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New York, New York,

Intrepid beer hunter Zak Avery explores the city so good they named it twice.

It is said that no-one really comes from New York; it’s a city built on a perpetual influx of people who simply don’t want to be anywhere else, or have nowhere else to go. This cliché of the melting pot has created a semi-mythical city that can satisfy any desire – culinary, cultural or otherwise – all day, every day. I can’t pretend to be objective about New York; it’s a city that I love.

Returning to the city recently after an inexplicable 10-year absence, I was curious to see how the beer scene had developed. But in one of the biggest cities on the planet, where everything is on offer all the time, where do you start?

Downtown Manhattan is where all the fun happens. The East Village is no longer the edgy New York of movie depiction, but what it has lost in grit, it has gained in great specialist beer bars; a fair trade-off you might say, and you could do worse than start at dba (41 1st Ave, between 2nd & 3rd St), which ticks many of the boxes on a beer lover’s list.

It’s a down-to-earth bar, with a decent selection of draught beers, a huge collection of bottles chalked up on boards behind the bar, knowledgeable bar staff, and a tiny beer garden. The place is used by locals and beer enthusiasts alike. Draught beers rotate frequently, and you can be sure of something special; Kelso Hop Lager (firm, malty and astringent) and Sly Fox IPA (sweet, smoky and whiskyish) were both on great form.

From here, the short walk up 1st Avenue and left along 7th St brings you to McSorley’s Old Ale House (15 East 7th St), a real ‘must-see.’ It’s a classic bar that has been serving suds to the thirsty for more than 150 years, but sells only two types of its own beer: Light and Dark. Sadly, neither of these will set your pulse racing, but salvation is close at hand.

Burp Castle (41 East 7th St) has a great selection of draughts from all over the world, and the list of imported Belgian beers is exceptional. Should the choice here not satisfy you, next door Jimmy’s No. 43 (43 East 7th St) has an equally impressive range, including beers from the excellent Sixpoint microbrewery (based in south Brooklyn, but look out for its beers all over the city), including the Brownstone Brown Ale (roasty, malty, slightly sweet). Jimmy’s also does tasty, wholesome food.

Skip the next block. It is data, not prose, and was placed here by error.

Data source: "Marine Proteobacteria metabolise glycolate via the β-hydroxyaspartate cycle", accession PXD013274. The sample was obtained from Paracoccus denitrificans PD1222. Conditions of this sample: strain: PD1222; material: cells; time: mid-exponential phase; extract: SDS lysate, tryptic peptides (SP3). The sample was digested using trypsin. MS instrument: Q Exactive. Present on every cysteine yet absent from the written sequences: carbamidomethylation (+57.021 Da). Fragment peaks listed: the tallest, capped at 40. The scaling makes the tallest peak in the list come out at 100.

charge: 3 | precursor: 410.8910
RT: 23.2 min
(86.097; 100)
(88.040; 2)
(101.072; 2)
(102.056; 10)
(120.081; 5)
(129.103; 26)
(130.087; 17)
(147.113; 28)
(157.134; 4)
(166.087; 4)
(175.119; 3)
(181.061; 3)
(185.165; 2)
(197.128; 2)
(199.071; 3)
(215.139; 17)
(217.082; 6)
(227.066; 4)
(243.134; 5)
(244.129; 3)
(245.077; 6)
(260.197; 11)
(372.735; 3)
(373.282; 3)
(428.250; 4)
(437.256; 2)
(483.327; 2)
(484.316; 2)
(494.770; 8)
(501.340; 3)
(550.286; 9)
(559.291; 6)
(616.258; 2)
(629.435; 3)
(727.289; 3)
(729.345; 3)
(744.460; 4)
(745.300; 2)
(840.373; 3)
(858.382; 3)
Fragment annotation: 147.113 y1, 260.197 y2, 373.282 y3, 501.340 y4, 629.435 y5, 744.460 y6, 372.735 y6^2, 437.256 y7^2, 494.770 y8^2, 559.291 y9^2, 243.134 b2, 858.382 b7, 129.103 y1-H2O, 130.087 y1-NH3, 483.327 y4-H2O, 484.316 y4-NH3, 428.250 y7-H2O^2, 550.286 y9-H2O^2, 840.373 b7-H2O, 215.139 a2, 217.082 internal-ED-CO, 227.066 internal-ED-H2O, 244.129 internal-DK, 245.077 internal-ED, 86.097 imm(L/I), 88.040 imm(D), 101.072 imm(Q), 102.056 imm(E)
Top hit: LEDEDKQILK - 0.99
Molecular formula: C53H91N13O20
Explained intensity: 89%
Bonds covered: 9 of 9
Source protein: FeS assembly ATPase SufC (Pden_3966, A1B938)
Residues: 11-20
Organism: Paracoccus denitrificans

Moving one block north, press on eastwards, to the Hop Devil Grill (129 St Mark’s Place), where a slightly more self-consciously hip crowd enjoy a choice of around two dozen draught beers, dispensed from an eye-catching steel-backed bar. On cask there was Hop Angel from the Chelsea Brewery, a big, bittersweet sticky ale, heavily hopped, with a pungent herbal finish. From here, it’s a short stroll east to Zum Schneider (107 Avenue C, on the corner of 7th St), an oddly authentic German bierkeller, where you might catch some live oompah to go with classic German beer and food.

While the East Village offers variety and accessibility, Greenwich Village is home to one of the jewels of the New York beer scene. The Blind Tiger Ale House (281 Bleecker St) is a cosy bar with a slightly upscale feel, populated by a more mature clientele enjoying a wide selection of draught beers, and a mind-boggling bottle list, some 50 beers strong, with many rare and vintage beers in evidence. From a huge range of beers on tap, Dogfish Head 90 Minute IPA stood out for its profound, persistently bittersweet finish. Blind Tiger also hold lots of one-off events; on this visit, I was a day too early to sample the last available cask of Sixpoint Imperial Russian Stout. Once you’ve spent some time here, it will be hard to pull yourself away, and harder still to find somewhere better to eat, drink and be merry.

However, should you be looking for great food and beer together, the only real choice is the Gramercy Tavern (42 E 20th St, btween Broadway & Park Avenue South). Although pricey, the food is great, and the beer list offers great scope for food and beer matching; they were the peole who introduced the concept of a list of aged vintage beers to the city. The bottle of 1998 Gales Prize Old Ale, rendered almost flat with age, and full of stewed prune and armagnac flavours, that I consumed with a trio of cheeses, was exceptional.